LONDON — Symbian provides an operating system for what it calls the smartphone, but the company’s chief executive is counting on dummies to drive the adoption of mobile applications.
In his keynote address to the sixth annual Symbian Expo, David Levin held up a small booklet distributed at the
two-day event here last month.
Titled “”Symbian Smartphones for Dummies,”” the 26-page guide to user interfaces and cell phone features joins the popular For Dummies series of reference books.
Levin said the booklet comes at a time when the cellular industry has exploded to an estimated 500 million users worldwide. About 200 million phones will possess a hardware specification capable of running Symbian OS by 2008 or 2009, Levin said, which represents the addressable market the company will be chasing over the next five years.
Symbian is a privately held firm co-owned by several vendors, including Nokia, Sony Ericsson and Samsung.
Besides better educating users, Levin said the challenge for Symbian is to drive adoption of its standardized platform into more of the wider device industry, which still relies for the most part on proprietary operating systems.
To date, Symbian’s installed base has grown to 15 million, Levin said, with 10 licensees expected to develop 40 phones in the next 12-18 months.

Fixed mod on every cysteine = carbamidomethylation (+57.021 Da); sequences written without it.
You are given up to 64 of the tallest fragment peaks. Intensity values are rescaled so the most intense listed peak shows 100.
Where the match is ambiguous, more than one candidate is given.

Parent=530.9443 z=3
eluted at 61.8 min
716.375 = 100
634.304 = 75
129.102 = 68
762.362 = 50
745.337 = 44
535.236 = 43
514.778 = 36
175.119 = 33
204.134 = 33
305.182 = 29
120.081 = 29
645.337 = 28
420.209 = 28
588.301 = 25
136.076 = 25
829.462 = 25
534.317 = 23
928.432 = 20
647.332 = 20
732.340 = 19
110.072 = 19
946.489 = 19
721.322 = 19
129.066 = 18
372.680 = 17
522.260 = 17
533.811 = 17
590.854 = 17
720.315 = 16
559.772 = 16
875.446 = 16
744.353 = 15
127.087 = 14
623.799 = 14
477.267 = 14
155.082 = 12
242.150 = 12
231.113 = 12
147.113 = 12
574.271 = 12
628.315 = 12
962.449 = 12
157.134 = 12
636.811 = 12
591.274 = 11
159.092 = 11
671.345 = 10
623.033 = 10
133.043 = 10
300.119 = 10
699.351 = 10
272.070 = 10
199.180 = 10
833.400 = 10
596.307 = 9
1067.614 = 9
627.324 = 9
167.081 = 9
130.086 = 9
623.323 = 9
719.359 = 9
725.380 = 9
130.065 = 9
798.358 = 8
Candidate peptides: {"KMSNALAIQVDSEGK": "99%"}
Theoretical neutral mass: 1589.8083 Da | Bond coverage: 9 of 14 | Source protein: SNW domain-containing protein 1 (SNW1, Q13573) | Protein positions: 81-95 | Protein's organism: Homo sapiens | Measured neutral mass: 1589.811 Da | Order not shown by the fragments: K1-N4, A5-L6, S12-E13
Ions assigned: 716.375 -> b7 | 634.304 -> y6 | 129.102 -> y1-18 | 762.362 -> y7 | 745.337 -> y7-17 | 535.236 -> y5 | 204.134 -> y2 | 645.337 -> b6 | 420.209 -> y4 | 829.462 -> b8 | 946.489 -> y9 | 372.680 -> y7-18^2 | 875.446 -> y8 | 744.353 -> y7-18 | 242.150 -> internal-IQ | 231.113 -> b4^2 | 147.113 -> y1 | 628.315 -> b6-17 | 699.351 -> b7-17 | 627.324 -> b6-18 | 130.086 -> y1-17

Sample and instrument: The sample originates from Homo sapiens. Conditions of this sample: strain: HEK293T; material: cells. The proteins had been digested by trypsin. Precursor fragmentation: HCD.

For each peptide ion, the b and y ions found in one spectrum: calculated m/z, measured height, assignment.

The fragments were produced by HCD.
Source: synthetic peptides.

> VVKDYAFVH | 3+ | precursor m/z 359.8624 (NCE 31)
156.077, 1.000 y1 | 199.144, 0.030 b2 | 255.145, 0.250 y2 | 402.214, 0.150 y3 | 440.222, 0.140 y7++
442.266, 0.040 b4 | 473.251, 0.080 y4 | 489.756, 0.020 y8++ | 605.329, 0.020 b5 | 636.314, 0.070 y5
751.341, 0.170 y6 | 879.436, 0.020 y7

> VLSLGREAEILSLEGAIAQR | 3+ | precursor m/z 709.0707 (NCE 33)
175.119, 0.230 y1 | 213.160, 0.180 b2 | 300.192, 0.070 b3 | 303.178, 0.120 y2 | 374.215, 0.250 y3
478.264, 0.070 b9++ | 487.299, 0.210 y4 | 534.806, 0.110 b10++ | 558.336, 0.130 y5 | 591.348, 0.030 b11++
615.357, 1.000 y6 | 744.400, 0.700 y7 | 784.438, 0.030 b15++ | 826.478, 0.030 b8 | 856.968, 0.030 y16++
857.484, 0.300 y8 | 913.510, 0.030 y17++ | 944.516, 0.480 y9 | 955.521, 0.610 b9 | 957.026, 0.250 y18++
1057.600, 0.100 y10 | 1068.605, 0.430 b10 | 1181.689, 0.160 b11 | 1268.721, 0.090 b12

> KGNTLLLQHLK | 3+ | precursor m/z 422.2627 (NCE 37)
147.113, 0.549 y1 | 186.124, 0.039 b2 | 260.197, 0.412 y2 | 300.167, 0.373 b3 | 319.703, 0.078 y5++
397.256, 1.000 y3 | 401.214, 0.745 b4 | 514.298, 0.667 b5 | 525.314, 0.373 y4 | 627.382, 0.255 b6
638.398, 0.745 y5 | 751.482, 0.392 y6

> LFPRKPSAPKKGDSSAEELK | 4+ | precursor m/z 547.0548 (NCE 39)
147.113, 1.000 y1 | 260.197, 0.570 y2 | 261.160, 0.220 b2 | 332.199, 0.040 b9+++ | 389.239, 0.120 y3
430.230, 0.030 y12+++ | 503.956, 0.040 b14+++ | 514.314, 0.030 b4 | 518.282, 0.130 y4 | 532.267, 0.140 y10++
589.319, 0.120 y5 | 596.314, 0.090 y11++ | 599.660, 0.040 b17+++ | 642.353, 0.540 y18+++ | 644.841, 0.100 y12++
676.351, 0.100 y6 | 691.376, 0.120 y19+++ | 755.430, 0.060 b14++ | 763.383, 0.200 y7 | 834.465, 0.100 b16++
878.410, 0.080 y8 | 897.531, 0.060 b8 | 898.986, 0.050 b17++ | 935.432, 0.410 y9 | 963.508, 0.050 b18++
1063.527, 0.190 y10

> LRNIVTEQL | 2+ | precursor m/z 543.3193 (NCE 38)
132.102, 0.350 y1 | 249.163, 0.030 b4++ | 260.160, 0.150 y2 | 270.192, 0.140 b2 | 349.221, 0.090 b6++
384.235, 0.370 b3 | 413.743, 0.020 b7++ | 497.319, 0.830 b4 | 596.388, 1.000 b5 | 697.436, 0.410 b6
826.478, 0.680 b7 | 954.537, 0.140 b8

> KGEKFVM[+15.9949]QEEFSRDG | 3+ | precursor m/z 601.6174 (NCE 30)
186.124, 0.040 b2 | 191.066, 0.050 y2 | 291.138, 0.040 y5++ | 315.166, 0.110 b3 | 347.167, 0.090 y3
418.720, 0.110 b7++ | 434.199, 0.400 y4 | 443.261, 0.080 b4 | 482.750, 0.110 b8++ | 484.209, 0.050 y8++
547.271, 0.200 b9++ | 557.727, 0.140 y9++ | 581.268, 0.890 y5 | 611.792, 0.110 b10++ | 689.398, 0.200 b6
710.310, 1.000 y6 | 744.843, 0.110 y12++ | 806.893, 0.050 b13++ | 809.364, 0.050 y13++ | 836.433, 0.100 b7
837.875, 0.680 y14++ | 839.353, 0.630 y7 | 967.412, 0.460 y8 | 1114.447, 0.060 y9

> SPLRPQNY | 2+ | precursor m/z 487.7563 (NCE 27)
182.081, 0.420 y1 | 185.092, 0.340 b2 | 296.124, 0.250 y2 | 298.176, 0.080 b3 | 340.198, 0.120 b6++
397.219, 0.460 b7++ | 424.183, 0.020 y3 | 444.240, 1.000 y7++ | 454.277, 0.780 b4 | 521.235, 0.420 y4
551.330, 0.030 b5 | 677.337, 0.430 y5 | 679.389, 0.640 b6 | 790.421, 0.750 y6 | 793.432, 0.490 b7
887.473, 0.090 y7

“”If you put it in that larger perspective, our success at best is promising,”” he said.
As part of its growth strategy, will work with Intel Corp. to develop a reference platform for third-generation (3G) phones using its OS and the chipmaker’s XScale processor, which is built to consume less power while fitting into mobile devices. Levin said the agreement will reduce time to market for manufacturers by accelerating product development.
“”The first stage was proving this OS as a technology. This was virgin territory,”” he said. “”This kind of evolution will allow them to focus on those levels of the phone that will let them differentiate themselves and less on low-level integration.””
Sony Ericsson, a joint venture firm created more than a year ago, has invested more than £57.4 million (about $130 million) in Symbian because it believes in the idea of an open, independent OS, according to Sony Ericsson president Miles Flint.
He said the company is counting on Symbian to facilitate joint efforts across the industry to provide new drivers, APIs and encourage application certification, while also helping vendors meet the requirements of network operators.
“”The proprietary OSes have been more long-lasting than what we might have thought in the early days of Symbian,”” Flint said.
He added that standardization could help offset the rising complexity that’s coming from a multiplicity of user interfaces.
“”I think Symbian does need to take more of that ground.””